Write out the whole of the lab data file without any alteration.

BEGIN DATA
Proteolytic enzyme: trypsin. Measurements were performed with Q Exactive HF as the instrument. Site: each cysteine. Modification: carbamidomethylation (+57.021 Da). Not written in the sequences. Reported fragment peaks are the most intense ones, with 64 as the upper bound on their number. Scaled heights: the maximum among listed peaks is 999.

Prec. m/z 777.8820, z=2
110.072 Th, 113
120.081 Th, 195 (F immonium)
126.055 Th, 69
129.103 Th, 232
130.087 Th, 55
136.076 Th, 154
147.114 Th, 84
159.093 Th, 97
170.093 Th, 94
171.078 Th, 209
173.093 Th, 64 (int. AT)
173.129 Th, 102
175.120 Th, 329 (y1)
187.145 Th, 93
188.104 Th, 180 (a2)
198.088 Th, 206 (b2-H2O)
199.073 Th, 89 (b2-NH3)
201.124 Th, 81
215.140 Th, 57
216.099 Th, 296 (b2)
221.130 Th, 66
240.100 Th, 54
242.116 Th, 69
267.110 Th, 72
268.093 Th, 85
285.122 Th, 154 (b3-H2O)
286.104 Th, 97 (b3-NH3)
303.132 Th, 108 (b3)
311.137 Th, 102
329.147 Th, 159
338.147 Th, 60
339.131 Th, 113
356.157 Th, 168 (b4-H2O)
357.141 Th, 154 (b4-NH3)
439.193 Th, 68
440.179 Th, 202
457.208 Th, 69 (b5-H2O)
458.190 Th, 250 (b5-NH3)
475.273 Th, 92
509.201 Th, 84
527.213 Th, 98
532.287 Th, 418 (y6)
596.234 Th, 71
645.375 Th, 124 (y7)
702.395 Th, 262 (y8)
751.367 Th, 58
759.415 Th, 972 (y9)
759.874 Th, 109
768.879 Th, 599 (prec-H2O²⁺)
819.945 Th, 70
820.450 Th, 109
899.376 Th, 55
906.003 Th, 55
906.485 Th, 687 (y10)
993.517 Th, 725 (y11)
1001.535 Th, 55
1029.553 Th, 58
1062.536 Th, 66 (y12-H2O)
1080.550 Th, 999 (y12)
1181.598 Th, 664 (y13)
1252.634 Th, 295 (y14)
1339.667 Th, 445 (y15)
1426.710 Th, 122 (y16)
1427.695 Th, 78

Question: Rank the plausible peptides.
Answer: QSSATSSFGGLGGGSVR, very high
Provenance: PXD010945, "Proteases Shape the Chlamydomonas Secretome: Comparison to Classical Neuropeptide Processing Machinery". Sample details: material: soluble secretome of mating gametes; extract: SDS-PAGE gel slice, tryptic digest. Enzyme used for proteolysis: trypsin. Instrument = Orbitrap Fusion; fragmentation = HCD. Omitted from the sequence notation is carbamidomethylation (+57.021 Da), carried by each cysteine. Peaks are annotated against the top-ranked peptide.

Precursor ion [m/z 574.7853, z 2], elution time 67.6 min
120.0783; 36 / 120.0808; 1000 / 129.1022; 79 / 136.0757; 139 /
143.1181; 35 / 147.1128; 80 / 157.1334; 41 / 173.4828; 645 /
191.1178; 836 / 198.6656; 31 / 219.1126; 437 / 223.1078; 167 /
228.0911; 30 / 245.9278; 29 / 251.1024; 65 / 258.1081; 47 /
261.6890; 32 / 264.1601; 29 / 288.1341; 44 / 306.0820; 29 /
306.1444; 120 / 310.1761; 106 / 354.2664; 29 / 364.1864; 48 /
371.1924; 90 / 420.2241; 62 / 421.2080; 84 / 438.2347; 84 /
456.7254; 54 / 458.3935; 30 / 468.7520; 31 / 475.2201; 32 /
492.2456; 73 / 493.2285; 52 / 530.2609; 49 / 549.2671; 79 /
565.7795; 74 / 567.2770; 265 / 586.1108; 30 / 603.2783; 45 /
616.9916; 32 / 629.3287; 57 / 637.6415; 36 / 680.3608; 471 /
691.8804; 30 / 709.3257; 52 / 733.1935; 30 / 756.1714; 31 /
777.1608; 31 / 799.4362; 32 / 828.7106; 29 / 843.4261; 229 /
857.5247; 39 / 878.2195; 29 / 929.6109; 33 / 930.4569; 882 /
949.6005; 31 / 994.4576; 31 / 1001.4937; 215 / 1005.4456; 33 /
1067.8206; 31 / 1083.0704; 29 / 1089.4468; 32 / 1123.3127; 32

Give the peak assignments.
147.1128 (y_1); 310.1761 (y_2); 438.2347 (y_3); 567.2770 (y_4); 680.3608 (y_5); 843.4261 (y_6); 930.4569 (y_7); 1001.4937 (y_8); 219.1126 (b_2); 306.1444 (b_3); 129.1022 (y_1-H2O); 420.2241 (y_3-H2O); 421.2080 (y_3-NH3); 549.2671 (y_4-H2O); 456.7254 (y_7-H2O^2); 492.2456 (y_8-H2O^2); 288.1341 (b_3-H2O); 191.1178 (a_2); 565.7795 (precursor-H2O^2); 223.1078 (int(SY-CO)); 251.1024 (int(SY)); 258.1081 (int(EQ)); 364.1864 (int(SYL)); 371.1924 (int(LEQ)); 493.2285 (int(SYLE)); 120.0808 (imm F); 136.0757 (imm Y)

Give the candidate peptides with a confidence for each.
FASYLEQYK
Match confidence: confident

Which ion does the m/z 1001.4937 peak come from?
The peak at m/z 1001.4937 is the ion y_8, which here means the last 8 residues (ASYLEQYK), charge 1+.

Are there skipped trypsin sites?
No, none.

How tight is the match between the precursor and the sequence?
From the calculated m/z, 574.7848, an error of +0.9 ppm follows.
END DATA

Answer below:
Proteolytic enzyme: trypsin. Measurements were performed with Q Exactive HF as the instrument. Site: each cysteine. Modification: carbamidomethylation (+57.021 Da). Not written in the sequences. Reported fragment peaks are the most intense ones, with 64 as the upper bound on their number. Scaled heights: the maximum among listed peaks is 999.

Prec. m/z 777.8820, z=2
110.072 Th, 113
120.081 Th, 195 (F immonium)
126.055 Th, 69
129.103 Th, 232
130.087 Th, 55
136.076 Th, 154
147.114 Th, 84
159.093 Th, 97
170.093 Th, 94
171.078 Th, 209
173.093 Th, 64 (int. AT)
173.129 Th, 102
175.120 Th, 329 (y1)
187.145 Th, 93
188.104 Th, 180 (a2)
198.088 Th, 206 (b2-H2O)
199.073 Th, 89 (b2-NH3)
201.124 Th, 81
215.140 Th, 57
216.099 Th, 296 (b2)
221.130 Th, 66
240.100 Th, 54
242.116 Th, 69
267.110 Th, 72
268.093 Th, 85
285.122 Th, 154 (b3-H2O)
286.104 Th, 97 (b3-NH3)
303.132 Th, 108 (b3)
311.137 Th, 102
329.147 Th, 159
338.147 Th, 60
339.131 Th, 113
356.157 Th, 168 (b4-H2O)
357.141 Th, 154 (b4-NH3)
439.193 Th, 68
440.179 Th, 202
457.208 Th, 69 (b5-H2O)
458.190 Th, 250 (b5-NH3)
475.273 Th, 92
509.201 Th, 84
527.213 Th, 98
532.287 Th, 418 (y6)
596.234 Th, 71
645.375 Th, 124 (y7)
702.395 Th, 262 (y8)
751.367 Th, 58
759.415 Th, 972 (y9)
759.874 Th, 109
768.879 Th, 599 (prec-H2O²⁺)
819.945 Th, 70
820.450 Th, 109
899.376 Th, 55
906.003 Th, 55
906.485 Th, 687 (y10)
993.517 Th, 725 (y11)
1001.535 Th, 55
1029.553 Th, 58
1062.536 Th, 66 (y12-H2O)
1080.550 Th, 999 (y12)
1181.598 Th, 664 (y13)
1252.634 Th, 295 (y14)
1339.667 Th, 445 (y15)
1426.710 Th, 122 (y16)
1427.695 Th, 78

Question: Rank the plausible peptides.
Answer: QSSATSSFGGLGGGSVR, very high
Provenance: PXD010945, "Proteases Shape the Chlamydomonas Secretome: Comparison to Classical Neuropeptide Processing Machinery". Sample details: material: soluble secretome of mating gametes; extract: SDS-PAGE gel slice, tryptic digest. Enzyme used for proteolysis: trypsin. Instrument = Orbitrap Fusion; fragmentation = HCD. Omitted from the sequence notation is carbamidomethylation (+57.021 Da), carried by each cysteine. Peaks are annotated against the top-ranked peptide.

Precursor ion [m/z 574.7853, z 2], elution time 67.6 min
120.0783; 36 / 120.0808; 1000 / 129.1022; 79 / 136.0757; 139 /
143.1181; 35 / 147.1128; 80 / 157.1334; 41 / 173.4828; 645 /
191.1178; 836 / 198.6656; 31 / 219.1126; 437 / 223.1078; 167 /
228.0911; 30 / 245.9278; 29 / 251.1024; 65 / 258.1081; 47 /
261.6890; 32 / 264.1601; 29 / 288.1341; 44 / 306.0820; 29 /
306.1444; 120 / 310.1761; 106 / 354.2664; 29 / 364.1864; 48 /
371.1924; 90 / 420.2241; 62 / 421.2080; 84 / 438.2347; 84 /
456.7254; 54 / 458.3935; 30 / 468.7520; 31 / 475.2201; 32 /
492.2456; 73 / 493.2285; 52 / 530.2609; 49 / 549.2671; 79 /
565.7795; 74 / 567.2770; 265 / 586.1108; 30 / 603.2783; 45 /
616.9916; 32 / 629.3287; 57 / 637.6415; 36 / 680.3608; 471 /
691.8804; 30 / 709.3257; 52 / 733.1935; 30 / 756.1714; 31 /
777.1608; 31 / 799.4362; 32 / 828.7106; 29 / 843.4261; 229 /
857.5247; 39 / 878.2195; 29 / 929.6109; 33 / 930.4569; 882 /
949.6005; 31 / 994.4576; 31 / 1001.4937; 215 / 1005.4456; 33 /
1067.8206; 31 / 1083.0704; 29 / 1089.4468; 32 / 1123.3127; 32

Give the peak assignments.
147.1128 (y_1); 310.1761 (y_2); 438.2347 (y_3); 567.2770 (y_4); 680.3608 (y_5); 843.4261 (y_6); 930.4569 (y_7); 1001.4937 (y_8); 219.1126 (b_2); 306.1444 (b_3); 129.1022 (y_1-H2O); 420.2241 (y_3-H2O); 421.2080 (y_3-NH3); 549.2671 (y_4-H2O); 456.7254 (y_7-H2O^2); 492.2456 (y_8-H2O^2); 288.1341 (b_3-H2O); 191.1178 (a_2); 565.7795 (precursor-H2O^2); 223.1078 (int(SY-CO)); 251.1024 (int(SY)); 258.1081 (int(EQ)); 364.1864 (int(SYL)); 371.1924 (int(LEQ)); 493.2285 (int(SYLE)); 120.0808 (imm F); 136.0757 (imm Y)

Give the candidate peptides with a confidence for each.
FASYLEQYK
Match confidence: confident

Which ion does the m/z 1001.4937 peak come from?
The peak at m/z 1001.4937 is the ion y_8, which here means the last 8 residues (ASYLEQYK), charge 1+.

Are there skipped trypsin sites?
No, none.

How tight is the match between the precursor and the sequence?
From the calculated m/z, 574.7848, an error of +0.9 ppm follows.